Scooting usually has the dominant leg on the ‘deck’ with the less dominant leg pushing to propel - but fear not, your child’s not going to develop ‘double-muscle’ on one side! The core (or trunk) may be engaged a little more with a scooter as the child is standing as opposed to sitting but the forward tilt towards the bars when balance biking means the core will also get a workout stabilising the thigh muscles as each legs works evenly to propel the young rider.
General spatial awareness, proprioceptive feedback and motor coordination will be encouraged with both. Also, an awareness of direction, speed, hazards and the planning skills needed to decide when to hop off or apply the brake. Ten years ago, balance bikes didn’t have a brake as the industry lacked the componentry suited to such small hands. Children would therefore start and stop with leg power. Children’s bike specialists Islabikes (where I used to work) were first to address this with their uniquely designed componentry for tiny hands.
We’ve talked about gross motor skills with upper body, core and lower limb strength and coordination. Fine motor skills are employed especially when using the smaller muscles of the hand. Introducing a child to these early on can give them a head start in learning how to gently squeeze or ‘feather’ the brake to slow down gradually.
Looking ahead, starting out on a balance bike opens the door to cycling and the potential to explore, take part in junior cycling events, learning self-sufficiency and enjoying family days out. Riding a bicycle can help develop confidence and self-efficacy and I have heard directly from parents that early mastery of balance biking has boosted their children’s confidence learning other new skills.
Price and value
The price of a scooter may be less than a balance bike but a scooter isn’t necessarily going to set a child up ready for a seamless transition into cycling. Once you’ve spent your money on a scooter, I’d argue that it’s unlikely to hold its value in the same way as a quality balance bike that can be fully serviced and passed on to the next sibling.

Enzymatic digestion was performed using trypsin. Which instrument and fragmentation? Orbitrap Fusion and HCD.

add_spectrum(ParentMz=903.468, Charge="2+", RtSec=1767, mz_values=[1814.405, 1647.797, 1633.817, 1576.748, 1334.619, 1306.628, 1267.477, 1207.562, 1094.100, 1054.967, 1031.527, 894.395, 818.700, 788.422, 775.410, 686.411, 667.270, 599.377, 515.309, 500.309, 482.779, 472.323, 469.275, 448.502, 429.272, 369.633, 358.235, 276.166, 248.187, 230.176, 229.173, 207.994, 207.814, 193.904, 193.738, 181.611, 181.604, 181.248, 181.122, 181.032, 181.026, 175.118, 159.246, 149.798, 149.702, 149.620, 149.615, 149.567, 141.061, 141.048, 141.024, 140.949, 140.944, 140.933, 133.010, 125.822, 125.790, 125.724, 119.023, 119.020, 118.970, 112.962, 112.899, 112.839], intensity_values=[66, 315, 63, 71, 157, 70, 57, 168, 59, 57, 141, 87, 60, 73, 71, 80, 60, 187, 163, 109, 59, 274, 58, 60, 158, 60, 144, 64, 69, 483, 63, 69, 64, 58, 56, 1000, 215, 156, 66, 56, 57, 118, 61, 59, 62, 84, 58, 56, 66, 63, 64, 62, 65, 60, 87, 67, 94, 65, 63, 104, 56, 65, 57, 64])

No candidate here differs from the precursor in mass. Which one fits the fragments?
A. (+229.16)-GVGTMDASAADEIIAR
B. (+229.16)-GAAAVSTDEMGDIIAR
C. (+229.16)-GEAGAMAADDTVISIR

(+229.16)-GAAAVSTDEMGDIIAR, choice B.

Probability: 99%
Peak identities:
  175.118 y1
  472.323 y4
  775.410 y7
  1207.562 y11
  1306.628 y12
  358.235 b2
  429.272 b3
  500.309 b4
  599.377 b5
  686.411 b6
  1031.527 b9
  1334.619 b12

As a parent, grandparent or friend, don’t underestimate your part in being a role model. If you enjoy cycling, it can really inspire the children around you.
How to compare a scooter with a balance bike? Both enable the wonderful feeling of motion, enjoyment of the outdoors and mastering a new skill set. Both present a child with its first form of independent transport. Although there are limitations to what a scooter can offer, the scooter route may be best for your child if a scooter has totally captured your child’s imagination. Far better to build confidence, friendships and self-efficacy through passionate enquiry than to ‘over-steer’ a child who may then dig their heels in and ‘not play’.
Scooters could spark an interest in cycling. I would say that children who start on balance bikes and progress to master riding a bicycle will have gained a greater number of physical and cognitive skills with the potential to easily expand their skill set through family and community cycling activities. If you can afford to, both are very useful, if you have to pick one, we'd recommend a balance bike.
Finally, what I celebrated seeing the adult playtime supervisor scooting with the Kindergarten in Germany was the visual message he gave to the children. Thumbs up to us all being part of a culture of enjoying balance and movement. As a parent, grandparent or friend, don’t underestimate your part in being a role model. If you enjoy cycling, it can really inspire the children around you.
Liz Colebrook is a member of Cycling UK and owns www.beaumontbicycle.com She worked for over a decade at Islabikes helping children and their families cycle.